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Phenomena Resources

Students Should Make Sense of Science Phenomena

DNR Image - Devil's Doorway at Devil's Lake State ParkThe core statement of the Wisconsin Standards for Science is that students should use their conceptual understanding, science and engineering practices, and a lens of crosscutting concepts to make sense of phenomena and solve problems. The role of a teacher is not as a dispenser of information, but a facilitator of students' opportunities to do and think scientifically. Local, community-related phenomena engage students and make science meaningful, preparing students for life beyond school in college, in careers, and as citizens. A good phenomenon often has no one right answer, but is a specific event or connection within the natural or designed world, ideally that students can directly experience. Further definitions of phenomena, resources for using them, and listings of them:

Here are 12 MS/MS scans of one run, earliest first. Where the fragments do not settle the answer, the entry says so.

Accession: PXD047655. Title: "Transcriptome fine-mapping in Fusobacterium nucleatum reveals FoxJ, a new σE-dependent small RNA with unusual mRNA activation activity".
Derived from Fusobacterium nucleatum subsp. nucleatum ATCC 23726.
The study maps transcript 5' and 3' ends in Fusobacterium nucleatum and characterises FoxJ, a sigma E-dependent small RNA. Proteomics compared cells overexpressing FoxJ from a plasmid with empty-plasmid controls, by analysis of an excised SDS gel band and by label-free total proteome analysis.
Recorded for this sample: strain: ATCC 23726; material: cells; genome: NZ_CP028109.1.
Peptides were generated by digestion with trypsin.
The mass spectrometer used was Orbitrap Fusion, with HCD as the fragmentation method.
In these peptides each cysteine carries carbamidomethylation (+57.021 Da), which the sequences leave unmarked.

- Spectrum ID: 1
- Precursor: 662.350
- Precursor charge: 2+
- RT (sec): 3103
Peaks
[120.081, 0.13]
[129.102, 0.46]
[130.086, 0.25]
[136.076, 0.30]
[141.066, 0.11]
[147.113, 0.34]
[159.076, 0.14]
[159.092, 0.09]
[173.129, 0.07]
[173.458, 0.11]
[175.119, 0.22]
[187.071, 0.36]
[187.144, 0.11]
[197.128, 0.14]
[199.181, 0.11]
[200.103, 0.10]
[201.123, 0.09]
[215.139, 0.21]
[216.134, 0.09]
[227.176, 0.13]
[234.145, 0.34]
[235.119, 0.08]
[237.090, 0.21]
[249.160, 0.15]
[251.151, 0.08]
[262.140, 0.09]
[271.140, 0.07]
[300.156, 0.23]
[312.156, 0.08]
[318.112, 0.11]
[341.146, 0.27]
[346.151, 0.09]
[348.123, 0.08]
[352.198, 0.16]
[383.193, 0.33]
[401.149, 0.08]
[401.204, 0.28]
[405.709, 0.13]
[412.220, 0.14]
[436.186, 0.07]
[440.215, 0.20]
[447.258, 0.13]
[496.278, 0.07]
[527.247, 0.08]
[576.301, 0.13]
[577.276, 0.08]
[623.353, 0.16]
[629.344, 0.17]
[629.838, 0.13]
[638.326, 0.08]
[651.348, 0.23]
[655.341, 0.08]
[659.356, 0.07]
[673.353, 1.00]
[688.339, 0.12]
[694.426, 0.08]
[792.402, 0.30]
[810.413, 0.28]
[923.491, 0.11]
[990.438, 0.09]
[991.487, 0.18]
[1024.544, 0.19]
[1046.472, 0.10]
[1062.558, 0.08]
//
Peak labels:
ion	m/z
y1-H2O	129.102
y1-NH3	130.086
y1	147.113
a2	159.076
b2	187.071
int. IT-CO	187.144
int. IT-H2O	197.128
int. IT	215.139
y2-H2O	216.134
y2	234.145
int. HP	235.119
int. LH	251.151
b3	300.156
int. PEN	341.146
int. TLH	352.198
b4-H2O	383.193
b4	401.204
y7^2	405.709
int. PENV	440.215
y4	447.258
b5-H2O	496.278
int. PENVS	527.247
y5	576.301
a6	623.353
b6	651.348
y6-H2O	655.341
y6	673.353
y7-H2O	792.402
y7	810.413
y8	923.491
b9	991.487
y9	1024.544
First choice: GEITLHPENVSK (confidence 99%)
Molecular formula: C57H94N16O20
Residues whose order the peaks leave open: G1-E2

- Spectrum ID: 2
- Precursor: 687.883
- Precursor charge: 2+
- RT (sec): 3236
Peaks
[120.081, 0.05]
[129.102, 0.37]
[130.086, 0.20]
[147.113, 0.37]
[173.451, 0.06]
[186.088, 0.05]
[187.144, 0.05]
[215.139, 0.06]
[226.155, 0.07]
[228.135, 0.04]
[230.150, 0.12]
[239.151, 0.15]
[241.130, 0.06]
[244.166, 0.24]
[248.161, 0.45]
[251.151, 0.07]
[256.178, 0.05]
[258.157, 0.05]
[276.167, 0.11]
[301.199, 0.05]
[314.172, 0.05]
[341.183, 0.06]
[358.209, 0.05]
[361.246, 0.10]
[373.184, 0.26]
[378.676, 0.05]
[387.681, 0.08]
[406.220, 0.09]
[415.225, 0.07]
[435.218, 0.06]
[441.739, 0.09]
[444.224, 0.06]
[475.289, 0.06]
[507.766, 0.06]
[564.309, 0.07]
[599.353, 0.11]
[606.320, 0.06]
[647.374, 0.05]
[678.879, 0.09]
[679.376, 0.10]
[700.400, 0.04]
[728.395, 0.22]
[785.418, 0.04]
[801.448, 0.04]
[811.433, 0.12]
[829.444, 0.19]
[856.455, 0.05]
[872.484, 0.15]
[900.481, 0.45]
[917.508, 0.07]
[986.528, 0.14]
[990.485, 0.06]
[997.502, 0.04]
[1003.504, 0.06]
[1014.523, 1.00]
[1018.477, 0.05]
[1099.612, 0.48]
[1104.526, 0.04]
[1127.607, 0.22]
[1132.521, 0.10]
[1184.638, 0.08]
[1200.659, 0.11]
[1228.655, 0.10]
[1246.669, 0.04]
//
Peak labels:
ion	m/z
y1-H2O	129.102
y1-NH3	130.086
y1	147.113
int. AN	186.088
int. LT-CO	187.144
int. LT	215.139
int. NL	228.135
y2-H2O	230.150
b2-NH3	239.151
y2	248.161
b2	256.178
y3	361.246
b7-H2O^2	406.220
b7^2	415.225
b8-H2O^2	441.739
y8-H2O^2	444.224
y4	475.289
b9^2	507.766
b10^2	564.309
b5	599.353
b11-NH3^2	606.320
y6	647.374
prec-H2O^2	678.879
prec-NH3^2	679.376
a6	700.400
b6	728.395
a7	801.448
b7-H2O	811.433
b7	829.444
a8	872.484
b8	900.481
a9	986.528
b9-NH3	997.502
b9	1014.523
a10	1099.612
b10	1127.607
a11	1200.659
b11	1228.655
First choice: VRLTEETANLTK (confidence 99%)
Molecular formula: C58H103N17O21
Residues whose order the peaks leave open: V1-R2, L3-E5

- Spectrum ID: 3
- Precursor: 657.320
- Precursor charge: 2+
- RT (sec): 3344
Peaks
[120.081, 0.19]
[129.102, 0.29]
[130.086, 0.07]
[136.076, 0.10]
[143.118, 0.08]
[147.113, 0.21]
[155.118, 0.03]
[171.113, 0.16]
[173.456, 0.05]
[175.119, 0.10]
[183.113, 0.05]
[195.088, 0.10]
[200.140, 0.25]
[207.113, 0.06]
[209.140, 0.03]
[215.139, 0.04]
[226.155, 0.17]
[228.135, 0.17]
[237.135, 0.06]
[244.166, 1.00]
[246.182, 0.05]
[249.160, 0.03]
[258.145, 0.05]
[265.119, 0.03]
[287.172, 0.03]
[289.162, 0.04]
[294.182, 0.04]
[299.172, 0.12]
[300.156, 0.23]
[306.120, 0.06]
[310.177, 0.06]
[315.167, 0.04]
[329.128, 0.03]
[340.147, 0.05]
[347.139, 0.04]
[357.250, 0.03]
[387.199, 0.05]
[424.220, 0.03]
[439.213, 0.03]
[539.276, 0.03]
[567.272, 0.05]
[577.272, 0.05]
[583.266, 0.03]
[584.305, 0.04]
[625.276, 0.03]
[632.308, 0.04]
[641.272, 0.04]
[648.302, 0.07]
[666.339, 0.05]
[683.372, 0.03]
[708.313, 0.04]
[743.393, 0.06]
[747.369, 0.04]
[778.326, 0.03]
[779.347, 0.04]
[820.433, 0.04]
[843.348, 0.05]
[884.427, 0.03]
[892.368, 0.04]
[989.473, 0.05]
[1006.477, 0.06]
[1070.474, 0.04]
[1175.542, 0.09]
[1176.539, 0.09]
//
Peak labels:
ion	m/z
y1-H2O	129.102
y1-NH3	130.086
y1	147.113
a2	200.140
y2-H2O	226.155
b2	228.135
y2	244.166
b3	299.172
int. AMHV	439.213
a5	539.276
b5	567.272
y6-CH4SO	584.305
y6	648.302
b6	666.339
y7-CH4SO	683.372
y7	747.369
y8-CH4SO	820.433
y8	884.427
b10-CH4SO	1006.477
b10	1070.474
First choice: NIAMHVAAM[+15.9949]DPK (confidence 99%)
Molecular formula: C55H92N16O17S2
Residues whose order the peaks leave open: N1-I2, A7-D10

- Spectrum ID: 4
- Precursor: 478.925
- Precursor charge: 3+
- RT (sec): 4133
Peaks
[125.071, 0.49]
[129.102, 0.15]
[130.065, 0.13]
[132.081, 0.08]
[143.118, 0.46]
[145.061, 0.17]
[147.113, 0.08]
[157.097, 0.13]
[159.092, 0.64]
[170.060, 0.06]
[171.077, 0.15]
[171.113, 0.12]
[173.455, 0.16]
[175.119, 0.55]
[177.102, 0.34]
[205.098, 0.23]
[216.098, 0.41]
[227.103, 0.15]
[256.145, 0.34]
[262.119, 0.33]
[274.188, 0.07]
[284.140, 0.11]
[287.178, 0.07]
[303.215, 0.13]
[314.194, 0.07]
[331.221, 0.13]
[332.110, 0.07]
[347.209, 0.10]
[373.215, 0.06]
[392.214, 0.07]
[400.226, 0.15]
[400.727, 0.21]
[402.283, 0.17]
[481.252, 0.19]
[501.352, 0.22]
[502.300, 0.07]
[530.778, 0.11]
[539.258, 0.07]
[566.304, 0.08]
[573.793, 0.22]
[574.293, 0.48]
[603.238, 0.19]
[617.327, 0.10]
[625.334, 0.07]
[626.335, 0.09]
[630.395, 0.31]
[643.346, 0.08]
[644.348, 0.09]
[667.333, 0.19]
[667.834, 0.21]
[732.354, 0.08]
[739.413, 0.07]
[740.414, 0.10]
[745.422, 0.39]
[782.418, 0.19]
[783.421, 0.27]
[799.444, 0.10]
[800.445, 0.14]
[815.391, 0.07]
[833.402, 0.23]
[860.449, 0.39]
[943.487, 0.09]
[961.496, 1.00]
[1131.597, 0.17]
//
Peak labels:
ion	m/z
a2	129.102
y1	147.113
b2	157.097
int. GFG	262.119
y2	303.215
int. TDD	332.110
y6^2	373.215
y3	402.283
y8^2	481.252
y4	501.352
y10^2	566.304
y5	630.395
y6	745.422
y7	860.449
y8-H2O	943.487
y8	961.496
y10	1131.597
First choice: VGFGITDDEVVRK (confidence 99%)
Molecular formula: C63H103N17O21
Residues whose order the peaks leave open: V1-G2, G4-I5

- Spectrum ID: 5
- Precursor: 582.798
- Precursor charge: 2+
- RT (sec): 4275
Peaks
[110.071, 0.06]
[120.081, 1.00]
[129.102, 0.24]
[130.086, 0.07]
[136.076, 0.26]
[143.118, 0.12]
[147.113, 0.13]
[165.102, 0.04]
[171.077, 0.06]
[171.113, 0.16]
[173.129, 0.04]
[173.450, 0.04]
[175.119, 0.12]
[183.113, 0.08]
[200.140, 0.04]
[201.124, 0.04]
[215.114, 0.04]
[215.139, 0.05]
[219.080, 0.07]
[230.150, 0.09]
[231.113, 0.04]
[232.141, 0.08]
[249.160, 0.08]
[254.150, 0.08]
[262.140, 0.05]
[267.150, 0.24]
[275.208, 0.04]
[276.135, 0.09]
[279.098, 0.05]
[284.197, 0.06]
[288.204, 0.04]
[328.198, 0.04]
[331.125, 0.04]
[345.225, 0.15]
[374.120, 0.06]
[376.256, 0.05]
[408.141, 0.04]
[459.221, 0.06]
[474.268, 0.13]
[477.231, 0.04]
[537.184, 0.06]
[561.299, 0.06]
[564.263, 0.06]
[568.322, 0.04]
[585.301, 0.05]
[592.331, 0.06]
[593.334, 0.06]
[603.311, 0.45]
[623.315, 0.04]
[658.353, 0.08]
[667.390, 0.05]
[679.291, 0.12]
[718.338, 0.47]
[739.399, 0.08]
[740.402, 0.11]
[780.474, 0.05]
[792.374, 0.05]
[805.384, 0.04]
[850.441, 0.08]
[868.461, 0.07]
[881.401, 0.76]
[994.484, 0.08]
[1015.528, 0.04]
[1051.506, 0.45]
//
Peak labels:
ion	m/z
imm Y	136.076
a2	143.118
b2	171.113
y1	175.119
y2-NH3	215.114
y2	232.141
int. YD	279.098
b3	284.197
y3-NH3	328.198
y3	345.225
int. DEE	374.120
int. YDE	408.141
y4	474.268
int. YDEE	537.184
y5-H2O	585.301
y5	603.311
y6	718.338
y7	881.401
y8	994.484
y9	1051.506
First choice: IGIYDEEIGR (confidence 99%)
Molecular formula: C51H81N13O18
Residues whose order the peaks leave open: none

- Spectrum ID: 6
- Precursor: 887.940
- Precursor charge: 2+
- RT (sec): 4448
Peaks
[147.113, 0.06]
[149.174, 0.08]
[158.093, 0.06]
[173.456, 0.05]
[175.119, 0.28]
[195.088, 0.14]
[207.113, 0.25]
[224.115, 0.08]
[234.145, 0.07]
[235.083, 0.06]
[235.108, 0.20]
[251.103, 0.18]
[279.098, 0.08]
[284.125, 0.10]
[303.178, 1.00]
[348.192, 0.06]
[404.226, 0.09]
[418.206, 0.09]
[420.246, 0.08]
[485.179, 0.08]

Defining and Using Phenomena Listings of Phenomena
  • Appendix A of the WSS - this appendix provides a range of Wisconsin-specific science contexts linked to the core ideas at each grade level. Often, a teacher would have to connect to a specific instance related to these contexts to make it a phenomenon.
  • Georgia Science Teachers Association Phenomena Bank - created by teachers; linked to the Georgia standards, which are very similar to ours in Wisconsin  
  • Data nuggets - resource from Michigan State University that asks students to build understanding of actual examples of scientific research and data
  • NGSS Phenomena Website - database of short video clips, images, and resources created by TJ McKenna
  • #projectphenomenon  - database of phenomena
  • Eureka Alert - Twitter feed with AAAS daily science news, images, videos, and more
  • SciJourner - science news and graphics, most relevant for secondary and beyond students
 
For questions about this information, contact Kevin Anderson (608) 266-3319